Buying a lap top for my 8 year old son

  geek84 13:54 29 Jan 2010

I am not very computer literate but am thinking of buying a lap top for my 8 year old son.
Can you please advise what type of specification I should go for? Do you think it would be better if I buy him a 2nd hand lap top,which will hopefully last a year or two snd then buy him a brand new one - once he has 'grown out' of this one? Or, do you think I should buy him a brand new one now & if he 'grows out' of it, buy him another one in the next few years by part exchanging the one that I may buy now.

Would it be better if I buy a lap top (brand new or escond hand) over the internet or buy one from a retailer? Can you suggest any websites or retailers for this purpose? Where is it likely that I would get the better deal?

Thank You

  Clapton is God 14:33 29 Jan 2010

What's your budget?

What, exactly, do you envisage your son using the laptop for?

  Forum Editor 00:32 30 Jan 2010

he probably uses one at school, but I wondered if you have one at home. My reason for asking is that your son may well have ideas of his own when it comes to choosing a computer, and it may be an idea to ask him before making a decision. He's at the perfect age for a new laptop - he's old enough to understand how to look after one, and young enough to learn at a rapid rate. He'll be happier with a modern machine which can handle what he'll throw at it, so if the budget permits I advise a new computer.

I guess he'll be like most other 8-year olds, and will want to play some computer games. Games are generally pretty demanding in terms of computer resources and components, so machines for games need to be fairly well specified. As a consequence they tend to cost more.

Take him to a PC World store where you'll see a very wide range of laptops, and you can choose one together. Your son will have a chance to see the machines, and try the keyboard for size.

As for budget - £450/500 gets you an excellent home computing laptop capable of running almost all modern software applications. A decent gaming machine will cost more, as I said - we're talking about £700 as a starting point for that kind of computer.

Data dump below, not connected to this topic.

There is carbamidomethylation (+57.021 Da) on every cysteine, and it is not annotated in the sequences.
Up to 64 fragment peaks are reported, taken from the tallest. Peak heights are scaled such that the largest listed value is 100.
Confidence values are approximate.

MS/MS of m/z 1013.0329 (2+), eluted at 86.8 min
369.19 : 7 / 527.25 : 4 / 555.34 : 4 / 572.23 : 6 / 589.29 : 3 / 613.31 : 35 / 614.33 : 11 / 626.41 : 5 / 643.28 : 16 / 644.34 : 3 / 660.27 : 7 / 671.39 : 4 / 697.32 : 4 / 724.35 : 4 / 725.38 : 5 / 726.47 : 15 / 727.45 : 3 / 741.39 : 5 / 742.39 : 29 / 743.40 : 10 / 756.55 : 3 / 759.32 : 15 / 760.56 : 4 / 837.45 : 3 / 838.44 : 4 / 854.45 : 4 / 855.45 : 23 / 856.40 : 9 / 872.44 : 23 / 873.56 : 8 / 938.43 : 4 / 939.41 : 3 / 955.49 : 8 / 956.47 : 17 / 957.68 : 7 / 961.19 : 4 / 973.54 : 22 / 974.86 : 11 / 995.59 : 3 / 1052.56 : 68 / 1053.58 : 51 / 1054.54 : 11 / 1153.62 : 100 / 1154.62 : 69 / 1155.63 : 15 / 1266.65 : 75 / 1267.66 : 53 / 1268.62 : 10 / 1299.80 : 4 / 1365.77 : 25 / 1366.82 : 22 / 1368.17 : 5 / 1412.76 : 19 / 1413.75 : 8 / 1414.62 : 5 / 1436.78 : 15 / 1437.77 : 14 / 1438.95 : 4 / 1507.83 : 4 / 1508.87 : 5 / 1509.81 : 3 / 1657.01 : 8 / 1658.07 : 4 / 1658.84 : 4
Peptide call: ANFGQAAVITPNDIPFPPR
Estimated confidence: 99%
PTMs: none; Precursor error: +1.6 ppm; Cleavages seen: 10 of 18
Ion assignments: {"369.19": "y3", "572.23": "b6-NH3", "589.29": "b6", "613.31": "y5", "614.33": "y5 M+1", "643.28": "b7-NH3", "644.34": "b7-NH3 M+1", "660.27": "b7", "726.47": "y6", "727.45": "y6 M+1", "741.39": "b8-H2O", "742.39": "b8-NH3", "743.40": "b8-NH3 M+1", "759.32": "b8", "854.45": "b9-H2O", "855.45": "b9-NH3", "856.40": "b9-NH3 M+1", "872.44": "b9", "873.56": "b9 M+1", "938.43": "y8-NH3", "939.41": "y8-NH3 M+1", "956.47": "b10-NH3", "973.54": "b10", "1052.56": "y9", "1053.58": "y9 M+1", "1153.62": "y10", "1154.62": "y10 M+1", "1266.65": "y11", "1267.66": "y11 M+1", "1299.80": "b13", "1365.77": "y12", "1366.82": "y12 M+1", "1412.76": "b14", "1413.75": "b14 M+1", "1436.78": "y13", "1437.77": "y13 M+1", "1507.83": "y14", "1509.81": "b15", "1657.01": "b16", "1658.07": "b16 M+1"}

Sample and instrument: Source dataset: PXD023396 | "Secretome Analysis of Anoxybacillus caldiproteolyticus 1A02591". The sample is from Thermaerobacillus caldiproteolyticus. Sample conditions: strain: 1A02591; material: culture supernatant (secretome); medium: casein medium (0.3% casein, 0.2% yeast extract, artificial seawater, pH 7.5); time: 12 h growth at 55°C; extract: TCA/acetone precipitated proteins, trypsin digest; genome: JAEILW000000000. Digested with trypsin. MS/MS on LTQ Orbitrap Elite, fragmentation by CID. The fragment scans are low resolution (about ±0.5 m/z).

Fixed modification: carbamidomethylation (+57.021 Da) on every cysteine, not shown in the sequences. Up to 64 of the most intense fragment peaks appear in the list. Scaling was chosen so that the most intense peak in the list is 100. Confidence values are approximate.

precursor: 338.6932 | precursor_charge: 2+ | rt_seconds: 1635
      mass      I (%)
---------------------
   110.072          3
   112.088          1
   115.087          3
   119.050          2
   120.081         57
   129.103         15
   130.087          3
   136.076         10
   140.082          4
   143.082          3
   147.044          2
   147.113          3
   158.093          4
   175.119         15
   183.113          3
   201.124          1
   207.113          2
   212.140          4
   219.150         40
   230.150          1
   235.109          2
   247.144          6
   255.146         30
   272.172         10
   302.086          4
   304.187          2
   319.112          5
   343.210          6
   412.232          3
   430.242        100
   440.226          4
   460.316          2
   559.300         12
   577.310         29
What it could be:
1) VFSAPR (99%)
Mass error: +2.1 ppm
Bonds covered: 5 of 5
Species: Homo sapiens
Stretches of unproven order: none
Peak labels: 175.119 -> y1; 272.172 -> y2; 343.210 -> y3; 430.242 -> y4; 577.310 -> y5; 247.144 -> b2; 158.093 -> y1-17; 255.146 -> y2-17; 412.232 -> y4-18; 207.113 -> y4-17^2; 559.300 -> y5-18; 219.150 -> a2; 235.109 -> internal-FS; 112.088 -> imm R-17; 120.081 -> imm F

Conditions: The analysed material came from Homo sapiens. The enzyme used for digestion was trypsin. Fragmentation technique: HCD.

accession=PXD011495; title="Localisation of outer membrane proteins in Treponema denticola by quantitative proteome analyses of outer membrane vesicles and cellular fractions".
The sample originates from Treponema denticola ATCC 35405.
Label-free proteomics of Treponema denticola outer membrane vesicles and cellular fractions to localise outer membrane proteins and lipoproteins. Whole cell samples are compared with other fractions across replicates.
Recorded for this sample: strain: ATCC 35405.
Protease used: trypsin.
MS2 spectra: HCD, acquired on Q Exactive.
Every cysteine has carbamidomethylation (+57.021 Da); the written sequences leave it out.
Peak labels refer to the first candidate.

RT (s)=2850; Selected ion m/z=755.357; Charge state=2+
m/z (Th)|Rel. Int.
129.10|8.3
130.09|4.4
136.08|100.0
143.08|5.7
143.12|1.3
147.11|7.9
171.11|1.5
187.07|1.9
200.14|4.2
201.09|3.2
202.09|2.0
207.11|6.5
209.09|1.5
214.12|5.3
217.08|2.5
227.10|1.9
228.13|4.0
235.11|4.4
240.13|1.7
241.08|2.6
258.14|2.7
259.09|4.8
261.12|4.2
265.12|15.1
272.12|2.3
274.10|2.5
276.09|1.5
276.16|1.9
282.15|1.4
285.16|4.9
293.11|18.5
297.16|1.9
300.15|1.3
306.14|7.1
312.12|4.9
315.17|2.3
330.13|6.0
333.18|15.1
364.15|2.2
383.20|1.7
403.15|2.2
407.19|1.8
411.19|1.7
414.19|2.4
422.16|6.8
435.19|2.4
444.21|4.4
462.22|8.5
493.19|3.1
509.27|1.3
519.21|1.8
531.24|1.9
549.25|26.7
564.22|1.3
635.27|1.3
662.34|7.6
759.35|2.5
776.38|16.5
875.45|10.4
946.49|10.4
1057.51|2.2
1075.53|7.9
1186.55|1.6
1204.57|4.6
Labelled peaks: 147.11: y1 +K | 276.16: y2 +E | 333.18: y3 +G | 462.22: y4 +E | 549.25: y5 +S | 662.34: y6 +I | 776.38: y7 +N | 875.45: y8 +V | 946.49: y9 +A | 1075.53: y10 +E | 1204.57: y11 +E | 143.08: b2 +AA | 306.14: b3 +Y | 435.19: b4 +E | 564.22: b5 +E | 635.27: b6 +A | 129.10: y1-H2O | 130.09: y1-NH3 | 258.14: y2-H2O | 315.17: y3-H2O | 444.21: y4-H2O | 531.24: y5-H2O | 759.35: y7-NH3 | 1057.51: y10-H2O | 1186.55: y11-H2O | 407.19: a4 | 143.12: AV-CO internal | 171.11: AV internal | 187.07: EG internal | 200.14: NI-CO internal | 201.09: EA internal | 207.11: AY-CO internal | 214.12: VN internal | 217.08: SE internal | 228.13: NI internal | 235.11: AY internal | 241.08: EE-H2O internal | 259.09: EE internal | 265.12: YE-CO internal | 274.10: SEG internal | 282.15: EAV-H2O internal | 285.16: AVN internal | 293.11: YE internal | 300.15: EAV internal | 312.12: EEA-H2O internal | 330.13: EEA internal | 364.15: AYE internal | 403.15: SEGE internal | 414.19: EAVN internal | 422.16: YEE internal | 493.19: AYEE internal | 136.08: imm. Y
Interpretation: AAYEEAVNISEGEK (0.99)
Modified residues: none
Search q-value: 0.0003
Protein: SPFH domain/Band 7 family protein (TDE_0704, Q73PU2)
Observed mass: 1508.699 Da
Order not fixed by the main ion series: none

If you would like some specific suggestions post back with an idea of your budget, and we'll give you some ideas.

  wolfie3000 08:31 30 Jan 2010

Also to follow on from what FE said, what type of games if any would he be likely to play?

If its just flash games that run from a website then you don't really need to worry to much about a higher end pc,
But if its a graphics intensive game he wants to play then a higher end machine is advisable.

If you have any PC savvy friends then its worth asking them too for recommendations.

  geek84 09:57 30 Jan 2010

good Morning

Just to give more information about my requirements -

my son will mostly be using the internet for research to help him with his homework and plus I want him to do some word processing, so that he gets used to the keyboard lay out etc.

He would probably want to play games as well because his friends are always discussing games with him at school, but I want to keep this to a minimum & want him to mostly concentrate on the educational side.


  Forum Editor 11:23 30 Jan 2010

& want him to mostly concentrate on the educational side."

And so say most parents. You must obviously decide what is best for your son, but if I may offer some advice, you'll do well to remember that computer games are an important part of most childrens' lives at some point or another, and your son is probably no exception. His friends will talk about games at school, and he'll want to be able to join in - it's a natural aspect of the computer generation.

I'm sure you'll arrive at a suitable compromise between the two of you, and your son will certainly find his laptop an indispensable research tool. If he's like most children of his age he'll hit the learning curve at a run, and will soon be completely at home with the computer and its software - you'll be amazed at how rapidly he'll pick it all up.

My earlier advice about taking him along when you choose the machine still stands - it's just a question of you deciding on a budget limit. If you can manage to go to the £700 I mentioned you'll find a machine that will easily handle anything your son throws at it for a while. Just be prepared to renew the computer in two or three years time in order to keep pace with gaming development - perhaps he can pass the machine on to you at that time.

  oldbeefer2 21:18 30 Jan 2010

..the dangers. I would suggest, at 8, he only uses the laptop under direct supervision. If you want to let him loose with the WWW on his own, suggest you consider some parental control - K9 is free and comes recommended by other parents.

  peter99co 11:46 31 Jan 2010

Does this filtering slow the machine down much?

  Input Overload 12:45 31 Jan 2010

K9 Site click here

  Input Overload 12:48 31 Jan 2010

peter99co, from the K9 site:

'K9 Web Protection won't clog your Internet connection, get "stale" or out of date, or slow down your computer like other products do.

  mrwoowoo 16:41 31 Jan 2010

If you have the space you will be better off getting a desktop PC.
You will get much better system specs for the same price and it will be capable of playing the latest games that his friends play.( i speak from experience with my son). A dear laptop will, at best struggle with modern games. And when it can't handle them anymore you won't be able to upgrade it with a new graphics card . Your only option will be a new laptop.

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